in the past two weeks to 3,400 a day, while hospitalizations are up by a third. Like most other states, Florida largely eliminated most public health measures during the spring, when vaccination efforts were peaking and caseloads were dropping. In one hospital in Missouri, more than 90 per cent of patients in the intensive care unit are fully intubated, CNN reports
. “In our health care system in southwest Missouri, we are absolutely stretched, further than we were stretched last year,” said Erik Frederick, chief administrative officer at Mercy Hospital in Springfield, Missouri. “We’re seeing things that we didn’t see last year at a pace that is almost unbelievable, when you look at how quickly this accelerated.”
As Canada’s vaccination efforts continue, concerns of a possible fourth wave fuelled by the Delta variant of concern (B.1.617.2) are receding among experts. Dr. David Naylor, co-chair of Canada’s COVID-19 immunity task force, believes that the slow pace of lifting restrictions in many provinces “may help us mitigate the risks of a big Delta wave,” he said to CTV News
. Canada quickly expanded its vaccination programs to young people and targeted hotspots, which meant extending the partial protection given by one dose to many more young people. In addition, young people are getting second doses at a faster pace.
And those differences are showing up in the case data. As with other countries when they were in the midst of their large-scale vaccination efforts, Canada’s COVID-19 data is improving. On July 11, the national daily average of new cases was 499. The last time the national average was below 500 cases a day was Aug. 31. And the number of people in hospital with COVID-19 is now 617, a drop of 284 patients in the past week and the lowest number hospitalized since Oct. 1.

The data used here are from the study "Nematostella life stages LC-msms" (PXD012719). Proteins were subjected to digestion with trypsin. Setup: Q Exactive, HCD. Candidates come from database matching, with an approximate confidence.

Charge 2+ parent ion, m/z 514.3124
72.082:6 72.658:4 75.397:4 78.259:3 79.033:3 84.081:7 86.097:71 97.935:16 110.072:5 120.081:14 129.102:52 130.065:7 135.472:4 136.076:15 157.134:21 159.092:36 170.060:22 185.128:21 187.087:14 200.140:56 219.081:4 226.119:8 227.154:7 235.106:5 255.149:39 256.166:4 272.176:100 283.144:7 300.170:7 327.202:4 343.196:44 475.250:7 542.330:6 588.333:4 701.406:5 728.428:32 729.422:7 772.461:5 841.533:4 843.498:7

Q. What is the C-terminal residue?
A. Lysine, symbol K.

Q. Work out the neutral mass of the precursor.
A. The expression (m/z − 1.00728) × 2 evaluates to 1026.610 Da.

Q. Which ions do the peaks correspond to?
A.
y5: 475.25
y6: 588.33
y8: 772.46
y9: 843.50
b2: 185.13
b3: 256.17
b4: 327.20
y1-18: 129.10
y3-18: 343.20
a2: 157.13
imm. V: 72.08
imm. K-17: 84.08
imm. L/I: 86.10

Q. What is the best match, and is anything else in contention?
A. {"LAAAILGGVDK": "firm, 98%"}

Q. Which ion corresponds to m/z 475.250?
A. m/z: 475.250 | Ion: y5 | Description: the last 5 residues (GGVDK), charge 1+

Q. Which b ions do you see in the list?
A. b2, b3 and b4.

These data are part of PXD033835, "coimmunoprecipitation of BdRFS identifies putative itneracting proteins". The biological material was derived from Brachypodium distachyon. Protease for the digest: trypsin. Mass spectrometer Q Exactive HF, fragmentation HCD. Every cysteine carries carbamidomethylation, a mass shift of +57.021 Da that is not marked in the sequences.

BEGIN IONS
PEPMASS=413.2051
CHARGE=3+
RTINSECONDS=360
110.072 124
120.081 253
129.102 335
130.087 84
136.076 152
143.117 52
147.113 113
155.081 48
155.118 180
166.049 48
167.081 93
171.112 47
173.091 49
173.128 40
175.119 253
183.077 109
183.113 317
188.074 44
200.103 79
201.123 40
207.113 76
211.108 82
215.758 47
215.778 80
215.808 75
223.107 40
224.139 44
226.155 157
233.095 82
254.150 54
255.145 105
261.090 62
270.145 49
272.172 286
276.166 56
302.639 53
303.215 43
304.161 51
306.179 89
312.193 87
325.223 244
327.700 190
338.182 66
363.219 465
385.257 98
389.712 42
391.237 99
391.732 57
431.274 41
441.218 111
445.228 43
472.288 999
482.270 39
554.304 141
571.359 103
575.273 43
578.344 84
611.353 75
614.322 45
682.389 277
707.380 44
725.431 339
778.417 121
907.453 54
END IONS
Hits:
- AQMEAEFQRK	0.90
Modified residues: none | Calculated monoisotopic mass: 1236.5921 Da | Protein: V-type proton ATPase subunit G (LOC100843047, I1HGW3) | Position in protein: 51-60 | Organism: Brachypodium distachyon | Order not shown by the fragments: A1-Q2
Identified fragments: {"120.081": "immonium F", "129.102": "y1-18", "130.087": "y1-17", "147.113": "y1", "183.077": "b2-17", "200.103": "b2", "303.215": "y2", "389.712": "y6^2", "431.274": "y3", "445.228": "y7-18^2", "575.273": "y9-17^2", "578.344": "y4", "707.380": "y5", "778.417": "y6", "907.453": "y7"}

While cases and then hospitalizations began declining in the spring, it took much longer for the number of deaths to start declining. One reason is that so many COVID-19 patients were admitted into ICUs and stayed there for weeks or months. Even now, more than half of the COVID-19 patients in hospitals across this country are in ICUs. As of July 11, there were 319 COVID-19 patients in ICUs, according to data collected
by COVID-19 Tracker Canada. While that number is well down from the third wave peak of nearly 1,500 in late April, it’s still well above the 99 COVID-19 patients reported in ICUs exactly a year earlier.
For the pandemic’s Week 70, which ended on July 10, Canada reported 77 deaths due to COVID-19. Not only was that a 40 per cent decline from the previous week, but it was also the first time the national weekly rate had dropped below the 100-death mark since Week 29 at the end of September. The biggest decline occurred in Ontario, which reported 37 deaths compared to 83 in the previous week.
July 12 note: As of July 11, 78.4 per cent of eligible Canadians 12 and older (and 78.9 per cent of adults) have received at least one dose of vaccine while 48.8 per cent have two doses; a seven-day average of 487,000 doses were administered across the country.